As well as having a strong portfolio, applicants for architecture degrees need to write a convincing UCAS statement and be prepared to demonstrate their passion for architecture if they are invited to attend an interview. Much of Felicity’s work with Paul has been focused on helping him to identify his particular architectural interests and to talk about them with conviction and enthusiasm. Felicity feels she has made a real difference as a mentor by drawing on her knowledge and resources to allow Paul to explore and develop his reasons for choosing architecture as a profession and to write a strong UCAS statement.
Through volunteering as a mentor, Felicity has learnt a lot about working with pupils who are much younger than the clients she is used to dealing with. Her main message to new mentors would be, “Don’t have a preconceived idea of what mentoring should be like or how you should work as a mentor.” She believes that the nature of each mentoring relationship depends very much on the individuals involved.
Felicity suggests that mentoring can be challenging and frustrating at times if your expectations as a mentor are too high. She has learnt a lot about the constraints faced by S5 and S6 pupils. It has been important for her to understand how focused students are on achieving the Highers grades needed for university.
She feels that one year is not really enough time to work on five Highers as well as learn about a profession such as architecture. She also suspects that a lack of confidence and a lack of money may be constraints for some students. With all this to deal with, a young person doesn’t have much headspace, time or resources for new activities.
While Felicity thinks she was initially overambitious about what Paul could take on in his time outside school, she is beginning to see how this work has paid off as Paul has now received conditional offers from architecture schools at four Scottish universities.
Felicity emphasises that there are really important things a mentor can offer that may not be easily available to the young people involved in this project. For example, mentors can offer mentees practical things like work experience, inside knowledge/contacts and knowledge of associated careers. Across the project, we have seen how these opportunities and contacts provide young people with a greater confidence to proceed in their chosen profession.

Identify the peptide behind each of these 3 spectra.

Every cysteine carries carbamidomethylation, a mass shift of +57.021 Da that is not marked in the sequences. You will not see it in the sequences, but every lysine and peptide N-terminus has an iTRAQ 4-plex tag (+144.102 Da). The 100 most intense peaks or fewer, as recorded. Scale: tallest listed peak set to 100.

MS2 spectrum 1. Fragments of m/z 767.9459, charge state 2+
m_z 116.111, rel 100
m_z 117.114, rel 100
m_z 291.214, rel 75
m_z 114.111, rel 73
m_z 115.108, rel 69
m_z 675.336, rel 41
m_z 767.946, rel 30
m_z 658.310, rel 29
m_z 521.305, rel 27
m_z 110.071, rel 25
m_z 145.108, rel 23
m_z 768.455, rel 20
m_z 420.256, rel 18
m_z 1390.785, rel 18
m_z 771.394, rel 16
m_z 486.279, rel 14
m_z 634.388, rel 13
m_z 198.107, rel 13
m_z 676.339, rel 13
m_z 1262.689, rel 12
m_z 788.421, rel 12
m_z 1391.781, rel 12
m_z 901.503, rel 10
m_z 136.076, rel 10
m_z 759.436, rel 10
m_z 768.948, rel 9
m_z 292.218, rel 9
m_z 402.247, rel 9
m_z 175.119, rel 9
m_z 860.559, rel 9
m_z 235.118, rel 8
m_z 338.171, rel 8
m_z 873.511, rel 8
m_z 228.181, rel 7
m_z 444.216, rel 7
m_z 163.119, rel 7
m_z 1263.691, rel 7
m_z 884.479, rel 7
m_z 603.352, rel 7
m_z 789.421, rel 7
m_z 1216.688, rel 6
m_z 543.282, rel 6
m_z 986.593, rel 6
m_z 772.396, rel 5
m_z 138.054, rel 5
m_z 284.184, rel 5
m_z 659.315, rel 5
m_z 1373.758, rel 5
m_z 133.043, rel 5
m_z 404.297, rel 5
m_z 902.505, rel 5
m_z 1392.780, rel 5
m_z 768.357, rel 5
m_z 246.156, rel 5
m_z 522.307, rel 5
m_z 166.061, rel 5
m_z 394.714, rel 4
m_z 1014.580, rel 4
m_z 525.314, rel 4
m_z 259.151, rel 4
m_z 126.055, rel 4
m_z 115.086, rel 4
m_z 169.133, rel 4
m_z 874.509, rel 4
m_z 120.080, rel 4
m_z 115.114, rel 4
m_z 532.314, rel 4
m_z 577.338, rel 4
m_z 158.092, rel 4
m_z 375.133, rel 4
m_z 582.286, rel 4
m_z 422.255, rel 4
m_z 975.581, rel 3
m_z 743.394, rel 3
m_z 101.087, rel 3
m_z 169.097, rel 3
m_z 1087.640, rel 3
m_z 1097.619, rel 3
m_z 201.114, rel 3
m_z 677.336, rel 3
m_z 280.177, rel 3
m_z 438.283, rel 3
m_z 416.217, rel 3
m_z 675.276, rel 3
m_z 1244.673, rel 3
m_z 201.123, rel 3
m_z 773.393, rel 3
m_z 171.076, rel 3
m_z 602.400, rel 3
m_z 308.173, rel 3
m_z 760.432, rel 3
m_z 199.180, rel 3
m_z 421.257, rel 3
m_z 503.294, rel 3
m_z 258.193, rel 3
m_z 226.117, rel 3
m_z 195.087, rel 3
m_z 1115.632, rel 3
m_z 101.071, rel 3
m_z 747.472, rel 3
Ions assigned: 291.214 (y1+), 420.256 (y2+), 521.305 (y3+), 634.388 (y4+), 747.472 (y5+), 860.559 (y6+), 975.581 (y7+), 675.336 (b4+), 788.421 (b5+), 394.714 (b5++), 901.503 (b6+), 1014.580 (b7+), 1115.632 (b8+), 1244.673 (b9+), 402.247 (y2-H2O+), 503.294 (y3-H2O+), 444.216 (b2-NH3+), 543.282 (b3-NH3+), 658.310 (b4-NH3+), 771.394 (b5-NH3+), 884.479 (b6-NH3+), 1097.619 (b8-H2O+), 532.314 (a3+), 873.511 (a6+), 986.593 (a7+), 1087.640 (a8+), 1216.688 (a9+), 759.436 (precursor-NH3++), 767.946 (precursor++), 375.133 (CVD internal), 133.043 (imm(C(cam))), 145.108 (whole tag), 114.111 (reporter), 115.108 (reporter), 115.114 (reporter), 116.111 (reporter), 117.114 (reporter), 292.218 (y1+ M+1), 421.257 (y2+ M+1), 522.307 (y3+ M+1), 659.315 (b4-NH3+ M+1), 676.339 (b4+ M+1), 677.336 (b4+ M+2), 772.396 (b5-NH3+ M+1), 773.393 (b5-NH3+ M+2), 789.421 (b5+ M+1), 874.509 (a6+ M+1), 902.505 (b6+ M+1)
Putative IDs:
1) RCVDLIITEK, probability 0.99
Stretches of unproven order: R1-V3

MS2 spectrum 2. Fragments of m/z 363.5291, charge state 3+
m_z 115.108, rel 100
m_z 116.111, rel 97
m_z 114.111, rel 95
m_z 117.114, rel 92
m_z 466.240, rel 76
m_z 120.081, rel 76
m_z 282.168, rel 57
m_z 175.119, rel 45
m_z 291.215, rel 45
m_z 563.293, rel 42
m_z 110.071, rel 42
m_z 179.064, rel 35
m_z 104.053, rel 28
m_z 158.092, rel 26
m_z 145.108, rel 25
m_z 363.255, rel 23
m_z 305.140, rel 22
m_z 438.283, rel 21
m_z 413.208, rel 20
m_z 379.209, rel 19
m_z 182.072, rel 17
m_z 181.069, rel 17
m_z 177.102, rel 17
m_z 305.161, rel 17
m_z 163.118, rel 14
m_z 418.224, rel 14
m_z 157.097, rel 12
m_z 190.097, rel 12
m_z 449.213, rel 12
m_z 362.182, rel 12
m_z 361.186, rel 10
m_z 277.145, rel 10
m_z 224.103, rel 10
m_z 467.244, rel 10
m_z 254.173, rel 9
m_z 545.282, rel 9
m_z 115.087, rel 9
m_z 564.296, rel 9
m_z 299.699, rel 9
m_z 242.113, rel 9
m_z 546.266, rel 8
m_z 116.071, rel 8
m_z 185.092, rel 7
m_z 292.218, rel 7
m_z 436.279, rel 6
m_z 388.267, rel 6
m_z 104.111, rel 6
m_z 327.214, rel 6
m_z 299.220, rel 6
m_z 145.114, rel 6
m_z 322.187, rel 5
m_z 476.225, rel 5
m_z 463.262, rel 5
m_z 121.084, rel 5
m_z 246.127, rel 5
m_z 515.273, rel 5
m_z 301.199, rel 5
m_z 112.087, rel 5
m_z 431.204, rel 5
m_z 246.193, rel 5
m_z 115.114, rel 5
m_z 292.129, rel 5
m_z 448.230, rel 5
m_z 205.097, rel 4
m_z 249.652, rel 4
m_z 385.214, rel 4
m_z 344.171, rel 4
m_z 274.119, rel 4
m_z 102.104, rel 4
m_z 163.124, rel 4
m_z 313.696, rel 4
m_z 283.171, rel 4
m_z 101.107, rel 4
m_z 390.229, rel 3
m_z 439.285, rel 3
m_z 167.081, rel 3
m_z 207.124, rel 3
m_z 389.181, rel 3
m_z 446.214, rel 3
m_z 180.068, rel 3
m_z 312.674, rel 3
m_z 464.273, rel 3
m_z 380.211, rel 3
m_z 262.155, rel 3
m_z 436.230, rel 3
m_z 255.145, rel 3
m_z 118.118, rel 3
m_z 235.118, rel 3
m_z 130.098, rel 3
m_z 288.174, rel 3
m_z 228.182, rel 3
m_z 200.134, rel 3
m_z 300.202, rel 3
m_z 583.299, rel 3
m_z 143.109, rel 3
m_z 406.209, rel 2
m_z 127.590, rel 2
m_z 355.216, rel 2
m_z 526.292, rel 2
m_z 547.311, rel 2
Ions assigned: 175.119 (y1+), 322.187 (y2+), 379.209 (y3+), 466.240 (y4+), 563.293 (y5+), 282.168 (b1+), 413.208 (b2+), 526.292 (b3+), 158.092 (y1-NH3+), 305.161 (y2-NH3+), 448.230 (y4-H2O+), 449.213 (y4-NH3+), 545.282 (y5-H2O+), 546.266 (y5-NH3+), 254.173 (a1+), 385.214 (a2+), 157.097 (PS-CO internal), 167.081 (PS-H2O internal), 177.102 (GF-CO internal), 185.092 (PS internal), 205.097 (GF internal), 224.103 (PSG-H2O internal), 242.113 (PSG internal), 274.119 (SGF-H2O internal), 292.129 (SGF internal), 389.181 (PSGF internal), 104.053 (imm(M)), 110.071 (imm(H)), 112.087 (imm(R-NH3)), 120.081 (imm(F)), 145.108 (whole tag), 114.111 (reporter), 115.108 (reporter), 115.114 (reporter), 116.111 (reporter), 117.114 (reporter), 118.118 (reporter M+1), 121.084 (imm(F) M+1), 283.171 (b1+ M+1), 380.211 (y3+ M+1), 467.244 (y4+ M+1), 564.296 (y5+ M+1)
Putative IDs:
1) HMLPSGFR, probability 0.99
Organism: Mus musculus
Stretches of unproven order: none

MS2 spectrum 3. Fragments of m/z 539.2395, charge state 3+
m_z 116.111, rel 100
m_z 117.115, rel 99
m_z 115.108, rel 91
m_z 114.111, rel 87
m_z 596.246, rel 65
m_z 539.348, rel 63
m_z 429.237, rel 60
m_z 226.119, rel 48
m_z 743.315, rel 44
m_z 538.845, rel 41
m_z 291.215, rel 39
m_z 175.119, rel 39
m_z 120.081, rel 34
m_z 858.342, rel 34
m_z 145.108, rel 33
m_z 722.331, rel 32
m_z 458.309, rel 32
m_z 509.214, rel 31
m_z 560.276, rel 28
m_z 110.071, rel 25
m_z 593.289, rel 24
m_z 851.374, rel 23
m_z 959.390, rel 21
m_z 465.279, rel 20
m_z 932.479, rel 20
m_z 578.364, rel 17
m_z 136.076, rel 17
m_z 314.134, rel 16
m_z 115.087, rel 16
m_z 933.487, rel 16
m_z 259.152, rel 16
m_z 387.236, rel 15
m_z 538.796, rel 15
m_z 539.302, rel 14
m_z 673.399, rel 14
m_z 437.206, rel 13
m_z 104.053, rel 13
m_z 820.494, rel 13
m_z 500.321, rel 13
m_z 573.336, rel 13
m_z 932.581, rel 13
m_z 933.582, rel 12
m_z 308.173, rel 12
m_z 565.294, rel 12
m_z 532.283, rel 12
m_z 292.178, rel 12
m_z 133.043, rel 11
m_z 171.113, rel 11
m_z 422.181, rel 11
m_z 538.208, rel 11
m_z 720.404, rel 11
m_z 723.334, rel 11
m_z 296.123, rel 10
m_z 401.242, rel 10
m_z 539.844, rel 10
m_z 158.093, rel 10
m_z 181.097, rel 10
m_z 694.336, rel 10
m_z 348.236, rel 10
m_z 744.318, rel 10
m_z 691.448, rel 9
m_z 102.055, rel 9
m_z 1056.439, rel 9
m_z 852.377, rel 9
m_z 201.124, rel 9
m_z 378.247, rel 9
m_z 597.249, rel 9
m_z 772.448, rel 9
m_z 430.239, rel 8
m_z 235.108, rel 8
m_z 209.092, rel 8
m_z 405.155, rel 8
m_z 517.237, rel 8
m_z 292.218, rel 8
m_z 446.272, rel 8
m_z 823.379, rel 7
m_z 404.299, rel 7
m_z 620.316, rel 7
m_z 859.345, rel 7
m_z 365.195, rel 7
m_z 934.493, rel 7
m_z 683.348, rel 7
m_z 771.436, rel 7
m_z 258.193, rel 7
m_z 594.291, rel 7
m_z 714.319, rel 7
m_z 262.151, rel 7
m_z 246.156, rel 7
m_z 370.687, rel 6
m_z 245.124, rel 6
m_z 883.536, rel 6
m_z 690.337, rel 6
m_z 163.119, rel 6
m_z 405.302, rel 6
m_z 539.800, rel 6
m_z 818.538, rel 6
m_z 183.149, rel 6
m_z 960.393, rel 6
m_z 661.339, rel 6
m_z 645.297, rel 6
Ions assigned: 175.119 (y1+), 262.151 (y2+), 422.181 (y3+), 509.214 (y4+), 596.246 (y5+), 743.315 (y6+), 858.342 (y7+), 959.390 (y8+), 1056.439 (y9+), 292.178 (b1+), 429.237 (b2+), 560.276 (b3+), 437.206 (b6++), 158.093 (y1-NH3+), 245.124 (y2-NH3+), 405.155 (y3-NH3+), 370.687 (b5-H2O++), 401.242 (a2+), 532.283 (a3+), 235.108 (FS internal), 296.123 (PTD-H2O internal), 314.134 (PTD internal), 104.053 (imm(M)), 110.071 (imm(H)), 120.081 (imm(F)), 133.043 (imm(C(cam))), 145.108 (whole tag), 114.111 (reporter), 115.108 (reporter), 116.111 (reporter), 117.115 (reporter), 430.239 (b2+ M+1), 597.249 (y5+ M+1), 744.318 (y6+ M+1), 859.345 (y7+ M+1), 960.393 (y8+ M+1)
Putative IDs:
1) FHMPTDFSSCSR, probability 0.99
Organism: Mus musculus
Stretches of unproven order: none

Felicity feels her experience as a mentor has encouraged her to be creative and to look at the field of architecture from the perspective of someone who is younger and lacking expert knowledge. It has given her ideas about further activities to introduce young people to architecture, including visiting degree shows and going out to explore the buildings and public spaces of the city through walking tours. She also sees the value of introducing mentees to more people from their chosen industry and helping them to start developing a network of contacts.
Felicity is keen to establish links with other mentors across the Intergenerational Mentoring Network with experience of architecture and engineering, an interest in the built environment or industry contacts. Working with the research team, she is interested in exploring ways in which people within the network and the local architectural/engineering community could collaborate to support and provide opportunities for other young people involved in the mentoring programme while they are still at school and then later as they progress through university.
If you think you can offer your support in organising opportunities for our mentees then please contact us.
Felicity’s experience reveals that a mentoring relationship can help young people have a better chance of earning a place on competitive courses such as architecture, which require candidates to demonstrate a passion for their subject as well as achieving the right grades. Pupils may be interested in a certain course or profession but be unfamiliar with the industry. This is where having a mentor like Felicity, who has the relevant knowledge, interests, and connections, can make a huge difference to the lives of young people.
If you think you could make a difference to the life of a young person by mentoring them on getting into a competitive profession such as architecture, law or medicine then please fill in our online form.